Archive for the ‘Health’ Category

Alpha1-antitrypsin Deficiency: Lessons Learned from the Bedside to the Gene and Back Again: What We Did Not Understand

AlphaiAT deficiency not only represents a deficiency state characterized by inadequate defense against protease excess in interstitial tissue, but also constitutes an example of a previously unknown storage disease. Accumulation of an abnormally-glycosylated ajAT (which is strongly periodically acid-Schiff positive after diastase digestion) in the liver cell is a hallmark of the PiZ-gene expression. The abnormal ctjAT accumulates in the endoplasmic reticulum (ER) of the hepatocytes. One may consequently speak of an ER-storage disease in contrast to the well-known lysosomal storage diseases. AlphajAT deficiency is the first example and an excellent model of an ER-storage disease. Similar aggregations seem to occur in hereditary hypofibrinogenemia and in the recently described ax-antichymotrypsin deficiency. It is sufficient to emphasize that chest physicians taking care of o^AT deficient patients should consider their significant risk for developing liver disease later in life which may progress to cirrhosis and, not infrequently, primary liver cell cancer. Read the rest of this entry »

Alpha1-antitrypsin Deficiency: Lessons Learned from the Bedside to the Gene and Back Again: Early Support for the Proteolytic Theory

Alpha1-antitrypsin Deficiency: Lessons Learned from the Bedside to the Gene and Back Again: Early Support for the Proteolytic TheoryThey emphasized a possible role of elastase in the development of emphysema. In agreement with earlier findings by Hamburger and Haupt,15 they showed that ajAT was an effective inhibitor of pancreatic elastase. Several independent groups should be given credit for focusing interest on the role of leukocyte elastase in the pathogenesis of emphysema. Janoff and Scherer first demonstrated elastase activity in the human leukocyte granules, Olsson showed its high affinity for otjAT, and Lieberman demonstrated lung digestion by leukoproteases which could be inhibited by o^AT. We and others emphasized the early loss of elastic recoil force in these patients19 and Senior et al used purified human leukocyte elastase to produce experimental emphysema in animals. The key role of neutrophilic elastase in human emphysema has gradually been accepted. Today, synthetic elastase inhibitors begin to appear in phase 1 clinical trials. Read the rest of this entry »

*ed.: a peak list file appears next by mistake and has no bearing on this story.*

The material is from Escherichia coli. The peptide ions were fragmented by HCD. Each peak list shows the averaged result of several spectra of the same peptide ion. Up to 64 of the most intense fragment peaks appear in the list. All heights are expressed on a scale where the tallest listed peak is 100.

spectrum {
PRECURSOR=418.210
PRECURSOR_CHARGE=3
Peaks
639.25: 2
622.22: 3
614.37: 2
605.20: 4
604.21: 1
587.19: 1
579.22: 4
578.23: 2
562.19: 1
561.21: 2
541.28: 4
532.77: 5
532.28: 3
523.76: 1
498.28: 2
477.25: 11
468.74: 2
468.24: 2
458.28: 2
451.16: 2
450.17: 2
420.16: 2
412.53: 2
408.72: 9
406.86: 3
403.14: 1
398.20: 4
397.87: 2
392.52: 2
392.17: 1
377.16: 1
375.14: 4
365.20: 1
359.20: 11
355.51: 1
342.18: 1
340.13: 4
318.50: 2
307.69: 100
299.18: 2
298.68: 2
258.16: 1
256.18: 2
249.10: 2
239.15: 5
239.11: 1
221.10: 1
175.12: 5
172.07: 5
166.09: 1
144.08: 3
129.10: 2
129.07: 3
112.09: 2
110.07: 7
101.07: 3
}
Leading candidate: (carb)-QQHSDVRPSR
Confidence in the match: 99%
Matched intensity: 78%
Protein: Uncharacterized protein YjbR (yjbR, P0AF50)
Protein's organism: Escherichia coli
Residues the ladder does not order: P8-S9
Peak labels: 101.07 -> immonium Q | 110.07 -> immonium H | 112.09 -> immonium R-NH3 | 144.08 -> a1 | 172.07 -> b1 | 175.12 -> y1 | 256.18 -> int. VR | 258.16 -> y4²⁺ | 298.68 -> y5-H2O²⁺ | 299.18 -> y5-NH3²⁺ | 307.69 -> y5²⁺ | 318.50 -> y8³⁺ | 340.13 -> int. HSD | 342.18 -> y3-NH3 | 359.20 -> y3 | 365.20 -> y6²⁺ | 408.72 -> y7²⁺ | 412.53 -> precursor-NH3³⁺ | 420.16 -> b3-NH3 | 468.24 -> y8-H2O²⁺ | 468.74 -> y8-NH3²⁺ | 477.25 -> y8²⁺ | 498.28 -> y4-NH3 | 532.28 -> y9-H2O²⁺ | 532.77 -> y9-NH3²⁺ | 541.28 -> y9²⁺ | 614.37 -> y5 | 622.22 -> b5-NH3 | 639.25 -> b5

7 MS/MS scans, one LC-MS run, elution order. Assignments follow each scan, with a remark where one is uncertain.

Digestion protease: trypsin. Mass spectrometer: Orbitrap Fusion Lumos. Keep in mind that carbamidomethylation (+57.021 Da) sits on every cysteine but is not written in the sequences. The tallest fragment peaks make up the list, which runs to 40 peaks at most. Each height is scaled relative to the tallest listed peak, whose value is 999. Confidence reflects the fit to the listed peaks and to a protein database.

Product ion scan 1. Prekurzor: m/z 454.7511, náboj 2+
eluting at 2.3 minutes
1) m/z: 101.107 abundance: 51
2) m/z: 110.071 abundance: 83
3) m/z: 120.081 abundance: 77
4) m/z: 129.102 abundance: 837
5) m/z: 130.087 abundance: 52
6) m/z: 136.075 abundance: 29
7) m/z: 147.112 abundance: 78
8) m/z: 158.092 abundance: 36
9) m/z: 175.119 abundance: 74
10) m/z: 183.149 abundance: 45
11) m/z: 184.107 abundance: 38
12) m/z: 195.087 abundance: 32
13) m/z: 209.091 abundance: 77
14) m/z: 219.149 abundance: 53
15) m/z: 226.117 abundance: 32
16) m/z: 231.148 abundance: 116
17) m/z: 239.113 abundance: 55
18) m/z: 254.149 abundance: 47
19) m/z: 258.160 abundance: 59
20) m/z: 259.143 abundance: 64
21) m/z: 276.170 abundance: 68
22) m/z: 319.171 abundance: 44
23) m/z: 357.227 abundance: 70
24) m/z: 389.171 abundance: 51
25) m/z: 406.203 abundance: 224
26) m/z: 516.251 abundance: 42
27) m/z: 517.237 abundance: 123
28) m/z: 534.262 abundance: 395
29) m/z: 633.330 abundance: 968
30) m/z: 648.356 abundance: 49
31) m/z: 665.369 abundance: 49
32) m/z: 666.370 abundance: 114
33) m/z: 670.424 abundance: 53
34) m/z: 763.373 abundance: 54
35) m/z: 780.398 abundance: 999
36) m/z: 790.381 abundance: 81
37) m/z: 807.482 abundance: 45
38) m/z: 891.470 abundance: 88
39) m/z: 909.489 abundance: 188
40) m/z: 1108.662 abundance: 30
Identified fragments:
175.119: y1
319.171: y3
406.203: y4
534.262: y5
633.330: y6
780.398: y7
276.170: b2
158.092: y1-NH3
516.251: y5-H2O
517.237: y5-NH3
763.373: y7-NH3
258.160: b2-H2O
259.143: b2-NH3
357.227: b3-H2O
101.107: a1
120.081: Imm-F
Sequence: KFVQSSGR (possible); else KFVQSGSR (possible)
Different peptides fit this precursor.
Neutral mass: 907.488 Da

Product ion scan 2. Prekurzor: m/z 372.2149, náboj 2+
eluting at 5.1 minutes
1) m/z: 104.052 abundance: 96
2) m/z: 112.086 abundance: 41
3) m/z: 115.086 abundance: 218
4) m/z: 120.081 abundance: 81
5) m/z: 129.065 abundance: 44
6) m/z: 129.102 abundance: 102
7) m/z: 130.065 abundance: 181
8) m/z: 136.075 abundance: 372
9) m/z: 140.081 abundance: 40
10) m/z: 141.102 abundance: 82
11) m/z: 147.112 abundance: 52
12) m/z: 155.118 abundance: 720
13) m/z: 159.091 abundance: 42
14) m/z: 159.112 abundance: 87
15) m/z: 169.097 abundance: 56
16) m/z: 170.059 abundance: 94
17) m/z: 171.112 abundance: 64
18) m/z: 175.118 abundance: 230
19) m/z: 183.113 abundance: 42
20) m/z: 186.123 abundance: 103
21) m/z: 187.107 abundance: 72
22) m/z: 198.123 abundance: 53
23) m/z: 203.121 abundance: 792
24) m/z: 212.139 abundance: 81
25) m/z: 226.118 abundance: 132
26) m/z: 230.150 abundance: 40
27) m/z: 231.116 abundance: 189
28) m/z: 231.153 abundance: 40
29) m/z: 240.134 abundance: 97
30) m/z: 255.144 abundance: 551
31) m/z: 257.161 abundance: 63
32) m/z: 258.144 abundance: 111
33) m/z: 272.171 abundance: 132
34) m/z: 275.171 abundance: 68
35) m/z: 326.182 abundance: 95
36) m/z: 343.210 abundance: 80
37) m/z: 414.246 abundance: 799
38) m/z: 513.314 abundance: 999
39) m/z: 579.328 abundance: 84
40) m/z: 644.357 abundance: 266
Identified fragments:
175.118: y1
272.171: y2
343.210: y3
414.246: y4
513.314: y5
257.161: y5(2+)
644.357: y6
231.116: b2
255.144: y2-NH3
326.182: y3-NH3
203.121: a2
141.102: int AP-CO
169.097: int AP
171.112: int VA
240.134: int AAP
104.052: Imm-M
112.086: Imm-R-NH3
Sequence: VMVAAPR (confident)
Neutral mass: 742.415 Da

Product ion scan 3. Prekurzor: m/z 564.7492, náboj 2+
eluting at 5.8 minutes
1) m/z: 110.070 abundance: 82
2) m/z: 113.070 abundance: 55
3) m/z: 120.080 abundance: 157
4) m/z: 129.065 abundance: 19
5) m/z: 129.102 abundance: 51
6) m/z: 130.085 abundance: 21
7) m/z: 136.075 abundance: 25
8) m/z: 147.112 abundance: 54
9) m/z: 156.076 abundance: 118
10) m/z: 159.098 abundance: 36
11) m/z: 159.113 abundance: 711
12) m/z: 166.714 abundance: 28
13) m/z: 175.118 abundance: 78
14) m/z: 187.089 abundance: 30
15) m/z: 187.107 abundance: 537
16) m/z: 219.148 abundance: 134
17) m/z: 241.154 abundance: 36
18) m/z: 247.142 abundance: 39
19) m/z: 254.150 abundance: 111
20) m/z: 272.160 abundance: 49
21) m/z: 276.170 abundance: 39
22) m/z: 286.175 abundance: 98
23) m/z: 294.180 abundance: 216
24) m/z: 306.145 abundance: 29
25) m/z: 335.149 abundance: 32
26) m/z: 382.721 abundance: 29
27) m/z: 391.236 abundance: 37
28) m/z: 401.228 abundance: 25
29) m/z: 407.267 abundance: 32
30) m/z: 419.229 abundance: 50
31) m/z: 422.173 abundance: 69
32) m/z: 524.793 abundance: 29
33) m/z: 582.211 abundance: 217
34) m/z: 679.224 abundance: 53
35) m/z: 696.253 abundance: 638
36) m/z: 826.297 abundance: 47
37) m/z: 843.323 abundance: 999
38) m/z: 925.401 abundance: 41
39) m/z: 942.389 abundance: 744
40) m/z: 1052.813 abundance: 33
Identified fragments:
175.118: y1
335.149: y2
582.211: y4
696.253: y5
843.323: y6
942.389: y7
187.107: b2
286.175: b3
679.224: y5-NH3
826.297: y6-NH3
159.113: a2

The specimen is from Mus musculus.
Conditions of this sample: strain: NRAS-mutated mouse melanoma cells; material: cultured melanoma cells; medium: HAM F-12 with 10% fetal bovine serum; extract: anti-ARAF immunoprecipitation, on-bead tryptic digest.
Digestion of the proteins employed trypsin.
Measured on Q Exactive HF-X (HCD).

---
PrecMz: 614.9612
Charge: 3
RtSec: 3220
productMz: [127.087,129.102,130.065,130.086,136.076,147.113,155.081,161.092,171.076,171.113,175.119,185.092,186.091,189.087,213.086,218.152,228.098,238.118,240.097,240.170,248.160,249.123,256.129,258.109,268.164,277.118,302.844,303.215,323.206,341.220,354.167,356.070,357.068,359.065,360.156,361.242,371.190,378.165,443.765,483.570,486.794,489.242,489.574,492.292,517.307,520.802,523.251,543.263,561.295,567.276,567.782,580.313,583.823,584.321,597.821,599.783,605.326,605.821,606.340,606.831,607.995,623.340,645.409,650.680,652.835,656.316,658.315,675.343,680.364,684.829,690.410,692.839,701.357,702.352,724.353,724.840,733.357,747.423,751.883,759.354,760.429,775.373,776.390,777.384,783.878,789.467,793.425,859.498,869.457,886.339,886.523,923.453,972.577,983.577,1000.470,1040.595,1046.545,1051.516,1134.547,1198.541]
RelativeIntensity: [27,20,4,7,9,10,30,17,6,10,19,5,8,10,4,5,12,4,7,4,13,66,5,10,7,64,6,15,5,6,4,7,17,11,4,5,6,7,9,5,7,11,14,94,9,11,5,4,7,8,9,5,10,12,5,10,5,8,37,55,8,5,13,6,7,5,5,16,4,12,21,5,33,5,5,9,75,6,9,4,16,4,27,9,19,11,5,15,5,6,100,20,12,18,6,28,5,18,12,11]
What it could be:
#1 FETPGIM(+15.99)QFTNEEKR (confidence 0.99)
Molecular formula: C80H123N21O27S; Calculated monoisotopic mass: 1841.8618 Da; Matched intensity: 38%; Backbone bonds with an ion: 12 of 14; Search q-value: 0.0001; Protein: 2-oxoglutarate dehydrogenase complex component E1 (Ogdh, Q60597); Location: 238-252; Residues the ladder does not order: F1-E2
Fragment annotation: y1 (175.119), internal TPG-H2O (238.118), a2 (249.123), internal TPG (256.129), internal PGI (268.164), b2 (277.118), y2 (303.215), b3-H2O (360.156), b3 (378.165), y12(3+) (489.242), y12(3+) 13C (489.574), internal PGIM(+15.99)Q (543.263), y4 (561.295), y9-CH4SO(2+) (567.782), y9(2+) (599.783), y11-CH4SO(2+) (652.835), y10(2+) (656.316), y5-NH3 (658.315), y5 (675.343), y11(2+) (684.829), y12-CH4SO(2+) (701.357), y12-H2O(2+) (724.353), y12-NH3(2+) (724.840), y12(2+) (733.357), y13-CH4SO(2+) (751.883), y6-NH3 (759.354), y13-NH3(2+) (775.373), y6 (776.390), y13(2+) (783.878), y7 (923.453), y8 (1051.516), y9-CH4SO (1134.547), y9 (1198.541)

Alpha1-antitrypsin Deficiency: Lessons Learned from the Bedside to the Gene and Back Again: Frequency of aXAT Deficiency in the Population

Many years later Sveger, by screening 200,000 Swedish newborn children, found an almost identical homozygote frequency, namely one in 1,660. I wrote6 in 1965 that the gene frequency for a!AT deficiency was of such an order of magnitude that a restricted distribution of the gene seemed improbable. It is now known that the PiZ-gene probably is of Scandinavian origin and is evenly distributed there. The gene frequency in Scandinavia and northern Europe is higher than anywhere else in the world. In southern Europe and in the United States, the gene frequency is approximately half of that in Scandinavia; in Japan it is practically nil. Read the rest of this entry »

Alpha1-antitrypsin Deficiency: Lessons Learned from the Bedside to the Gene and Back Again: Inheritance and Genetic Polymorphism